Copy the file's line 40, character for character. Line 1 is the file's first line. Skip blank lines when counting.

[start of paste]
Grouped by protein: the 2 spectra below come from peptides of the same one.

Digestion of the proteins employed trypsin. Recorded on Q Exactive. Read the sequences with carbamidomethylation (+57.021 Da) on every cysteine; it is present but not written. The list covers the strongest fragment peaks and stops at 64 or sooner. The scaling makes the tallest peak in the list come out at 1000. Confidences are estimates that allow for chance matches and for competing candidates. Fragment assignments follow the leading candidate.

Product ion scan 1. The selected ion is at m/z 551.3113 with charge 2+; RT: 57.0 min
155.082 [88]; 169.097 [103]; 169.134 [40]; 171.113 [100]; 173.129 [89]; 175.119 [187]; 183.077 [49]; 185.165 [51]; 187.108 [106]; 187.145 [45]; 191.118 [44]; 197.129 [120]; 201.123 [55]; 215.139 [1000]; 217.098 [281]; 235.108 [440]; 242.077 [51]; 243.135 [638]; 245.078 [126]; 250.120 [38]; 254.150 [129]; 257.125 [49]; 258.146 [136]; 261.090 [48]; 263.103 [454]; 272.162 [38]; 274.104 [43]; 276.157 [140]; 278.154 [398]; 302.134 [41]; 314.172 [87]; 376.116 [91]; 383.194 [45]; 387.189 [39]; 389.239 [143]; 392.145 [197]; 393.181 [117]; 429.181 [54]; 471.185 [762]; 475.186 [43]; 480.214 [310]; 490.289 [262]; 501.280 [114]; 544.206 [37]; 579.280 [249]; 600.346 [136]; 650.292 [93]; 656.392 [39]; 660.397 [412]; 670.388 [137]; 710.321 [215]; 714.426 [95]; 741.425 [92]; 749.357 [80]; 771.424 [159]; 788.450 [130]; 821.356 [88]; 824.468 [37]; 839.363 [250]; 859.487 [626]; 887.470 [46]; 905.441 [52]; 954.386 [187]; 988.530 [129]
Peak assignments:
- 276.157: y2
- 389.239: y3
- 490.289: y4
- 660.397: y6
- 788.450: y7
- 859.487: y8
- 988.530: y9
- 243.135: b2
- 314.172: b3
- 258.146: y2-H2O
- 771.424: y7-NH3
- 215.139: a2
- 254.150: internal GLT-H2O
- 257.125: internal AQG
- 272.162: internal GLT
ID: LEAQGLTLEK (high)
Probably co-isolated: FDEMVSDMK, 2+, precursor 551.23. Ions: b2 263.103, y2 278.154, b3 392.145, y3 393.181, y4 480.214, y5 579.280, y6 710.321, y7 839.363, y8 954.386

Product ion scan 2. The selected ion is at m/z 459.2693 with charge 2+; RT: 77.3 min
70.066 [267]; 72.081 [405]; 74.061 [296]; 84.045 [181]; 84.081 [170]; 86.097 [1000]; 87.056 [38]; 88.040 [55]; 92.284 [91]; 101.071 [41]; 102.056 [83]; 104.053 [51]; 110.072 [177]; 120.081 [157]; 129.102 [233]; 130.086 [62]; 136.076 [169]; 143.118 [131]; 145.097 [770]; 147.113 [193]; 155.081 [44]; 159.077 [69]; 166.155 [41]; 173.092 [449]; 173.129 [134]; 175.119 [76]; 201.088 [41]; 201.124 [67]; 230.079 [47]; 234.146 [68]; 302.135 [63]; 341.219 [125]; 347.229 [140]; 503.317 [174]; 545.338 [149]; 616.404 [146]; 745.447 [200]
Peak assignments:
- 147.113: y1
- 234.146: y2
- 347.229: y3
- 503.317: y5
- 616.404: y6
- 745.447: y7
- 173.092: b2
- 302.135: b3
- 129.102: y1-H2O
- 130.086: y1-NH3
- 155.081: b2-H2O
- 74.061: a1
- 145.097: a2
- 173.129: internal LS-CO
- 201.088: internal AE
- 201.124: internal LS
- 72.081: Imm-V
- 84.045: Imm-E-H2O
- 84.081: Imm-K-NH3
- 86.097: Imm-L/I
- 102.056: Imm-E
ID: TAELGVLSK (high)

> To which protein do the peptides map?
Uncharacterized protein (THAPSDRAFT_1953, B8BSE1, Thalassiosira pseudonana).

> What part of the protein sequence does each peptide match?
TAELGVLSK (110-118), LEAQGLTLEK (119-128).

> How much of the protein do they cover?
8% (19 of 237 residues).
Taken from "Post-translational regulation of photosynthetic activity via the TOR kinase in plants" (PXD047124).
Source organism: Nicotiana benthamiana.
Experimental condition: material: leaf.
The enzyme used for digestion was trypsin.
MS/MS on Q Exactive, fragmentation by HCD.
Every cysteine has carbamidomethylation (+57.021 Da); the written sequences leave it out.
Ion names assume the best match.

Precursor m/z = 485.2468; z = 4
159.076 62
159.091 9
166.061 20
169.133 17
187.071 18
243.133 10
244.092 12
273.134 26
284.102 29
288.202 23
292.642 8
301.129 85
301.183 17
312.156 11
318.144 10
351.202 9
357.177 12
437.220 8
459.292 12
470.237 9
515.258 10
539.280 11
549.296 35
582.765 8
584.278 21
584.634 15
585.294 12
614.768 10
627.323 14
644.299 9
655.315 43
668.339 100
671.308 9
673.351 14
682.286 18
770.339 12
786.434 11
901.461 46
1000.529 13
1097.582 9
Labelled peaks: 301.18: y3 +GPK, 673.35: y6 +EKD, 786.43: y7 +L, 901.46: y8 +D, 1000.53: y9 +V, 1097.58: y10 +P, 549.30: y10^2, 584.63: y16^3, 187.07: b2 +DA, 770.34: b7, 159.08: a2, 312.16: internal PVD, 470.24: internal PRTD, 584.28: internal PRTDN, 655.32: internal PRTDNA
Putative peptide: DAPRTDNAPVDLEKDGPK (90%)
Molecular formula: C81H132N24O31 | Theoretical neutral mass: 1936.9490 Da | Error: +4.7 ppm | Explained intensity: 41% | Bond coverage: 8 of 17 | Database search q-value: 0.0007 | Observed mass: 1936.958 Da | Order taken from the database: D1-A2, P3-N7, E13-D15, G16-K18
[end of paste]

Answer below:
- 201.088: internal AE